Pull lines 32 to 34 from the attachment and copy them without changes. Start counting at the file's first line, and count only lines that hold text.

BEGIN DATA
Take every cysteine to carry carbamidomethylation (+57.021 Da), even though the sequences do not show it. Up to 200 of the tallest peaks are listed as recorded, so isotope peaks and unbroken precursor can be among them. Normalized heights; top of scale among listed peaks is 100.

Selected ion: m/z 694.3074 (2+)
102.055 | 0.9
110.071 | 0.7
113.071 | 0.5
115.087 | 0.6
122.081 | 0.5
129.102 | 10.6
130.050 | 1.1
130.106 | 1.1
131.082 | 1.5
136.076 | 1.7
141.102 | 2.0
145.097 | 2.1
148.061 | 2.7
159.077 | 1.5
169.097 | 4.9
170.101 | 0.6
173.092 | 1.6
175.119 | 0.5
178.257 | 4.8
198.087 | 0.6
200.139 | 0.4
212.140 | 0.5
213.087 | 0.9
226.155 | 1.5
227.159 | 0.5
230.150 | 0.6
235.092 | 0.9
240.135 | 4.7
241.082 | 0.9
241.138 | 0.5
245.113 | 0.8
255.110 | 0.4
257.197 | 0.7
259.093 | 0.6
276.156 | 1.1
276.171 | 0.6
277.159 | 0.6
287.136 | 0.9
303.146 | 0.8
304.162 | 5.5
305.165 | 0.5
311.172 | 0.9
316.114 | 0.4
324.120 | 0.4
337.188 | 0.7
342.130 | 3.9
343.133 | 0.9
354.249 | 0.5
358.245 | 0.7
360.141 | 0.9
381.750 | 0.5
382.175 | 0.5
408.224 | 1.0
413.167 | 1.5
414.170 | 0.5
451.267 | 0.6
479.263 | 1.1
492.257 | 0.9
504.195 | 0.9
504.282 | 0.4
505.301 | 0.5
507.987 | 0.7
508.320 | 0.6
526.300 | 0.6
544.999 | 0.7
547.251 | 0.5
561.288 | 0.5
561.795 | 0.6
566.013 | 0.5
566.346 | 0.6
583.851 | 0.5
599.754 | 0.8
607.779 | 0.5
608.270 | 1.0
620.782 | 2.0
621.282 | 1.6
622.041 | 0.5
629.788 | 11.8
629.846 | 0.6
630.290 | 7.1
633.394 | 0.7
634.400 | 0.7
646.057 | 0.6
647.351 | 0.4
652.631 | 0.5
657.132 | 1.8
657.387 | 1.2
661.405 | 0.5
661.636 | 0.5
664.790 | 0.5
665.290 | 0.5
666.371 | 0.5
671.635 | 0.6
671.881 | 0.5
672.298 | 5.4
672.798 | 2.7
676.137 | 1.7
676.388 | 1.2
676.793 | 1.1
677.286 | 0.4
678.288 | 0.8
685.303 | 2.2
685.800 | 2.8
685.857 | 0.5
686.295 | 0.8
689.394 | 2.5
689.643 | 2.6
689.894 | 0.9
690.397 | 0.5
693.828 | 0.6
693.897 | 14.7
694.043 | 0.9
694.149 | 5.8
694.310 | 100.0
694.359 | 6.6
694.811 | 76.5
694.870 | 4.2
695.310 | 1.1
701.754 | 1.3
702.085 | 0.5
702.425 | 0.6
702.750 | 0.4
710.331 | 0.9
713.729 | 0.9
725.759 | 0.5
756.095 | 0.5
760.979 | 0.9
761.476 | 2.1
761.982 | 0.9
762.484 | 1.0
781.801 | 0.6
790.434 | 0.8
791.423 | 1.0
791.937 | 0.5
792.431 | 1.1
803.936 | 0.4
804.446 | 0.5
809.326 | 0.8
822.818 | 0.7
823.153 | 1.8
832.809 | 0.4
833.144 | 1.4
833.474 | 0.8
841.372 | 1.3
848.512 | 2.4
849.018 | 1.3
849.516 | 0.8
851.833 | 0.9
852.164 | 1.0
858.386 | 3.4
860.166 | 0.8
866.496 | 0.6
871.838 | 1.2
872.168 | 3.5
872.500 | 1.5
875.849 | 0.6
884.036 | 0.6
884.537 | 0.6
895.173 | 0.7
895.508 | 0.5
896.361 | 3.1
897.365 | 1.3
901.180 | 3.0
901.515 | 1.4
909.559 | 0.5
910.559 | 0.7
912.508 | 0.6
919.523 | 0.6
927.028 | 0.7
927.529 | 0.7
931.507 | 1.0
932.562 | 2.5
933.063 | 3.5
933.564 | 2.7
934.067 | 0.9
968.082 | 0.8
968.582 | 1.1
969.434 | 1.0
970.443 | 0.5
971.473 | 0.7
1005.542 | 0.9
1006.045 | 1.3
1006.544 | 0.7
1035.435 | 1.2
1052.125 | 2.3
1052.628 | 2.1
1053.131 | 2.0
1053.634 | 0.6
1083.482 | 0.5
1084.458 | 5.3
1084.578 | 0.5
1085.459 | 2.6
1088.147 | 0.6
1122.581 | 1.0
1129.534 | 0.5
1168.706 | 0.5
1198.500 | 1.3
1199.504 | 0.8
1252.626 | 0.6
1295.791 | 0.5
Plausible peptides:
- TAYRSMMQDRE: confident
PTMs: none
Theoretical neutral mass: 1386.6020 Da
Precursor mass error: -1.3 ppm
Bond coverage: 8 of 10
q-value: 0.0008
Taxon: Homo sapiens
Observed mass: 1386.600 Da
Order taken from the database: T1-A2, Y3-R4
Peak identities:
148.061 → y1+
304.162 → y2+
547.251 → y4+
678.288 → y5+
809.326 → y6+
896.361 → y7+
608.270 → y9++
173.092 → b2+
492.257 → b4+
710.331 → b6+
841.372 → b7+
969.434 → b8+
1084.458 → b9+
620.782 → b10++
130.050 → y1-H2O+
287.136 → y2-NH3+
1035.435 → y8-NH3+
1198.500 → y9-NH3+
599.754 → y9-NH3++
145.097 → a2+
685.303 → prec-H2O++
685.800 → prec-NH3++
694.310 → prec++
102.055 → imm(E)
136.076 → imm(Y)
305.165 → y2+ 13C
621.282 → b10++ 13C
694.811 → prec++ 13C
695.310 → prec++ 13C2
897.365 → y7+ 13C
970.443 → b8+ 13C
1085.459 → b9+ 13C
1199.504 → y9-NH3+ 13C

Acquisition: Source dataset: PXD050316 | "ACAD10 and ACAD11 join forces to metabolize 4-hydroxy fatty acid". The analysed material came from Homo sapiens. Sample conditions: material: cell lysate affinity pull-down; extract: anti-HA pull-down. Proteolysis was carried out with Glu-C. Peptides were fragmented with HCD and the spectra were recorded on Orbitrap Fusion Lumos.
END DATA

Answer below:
241.138 | 0.5
245.113 | 0.8
255.110 | 0.4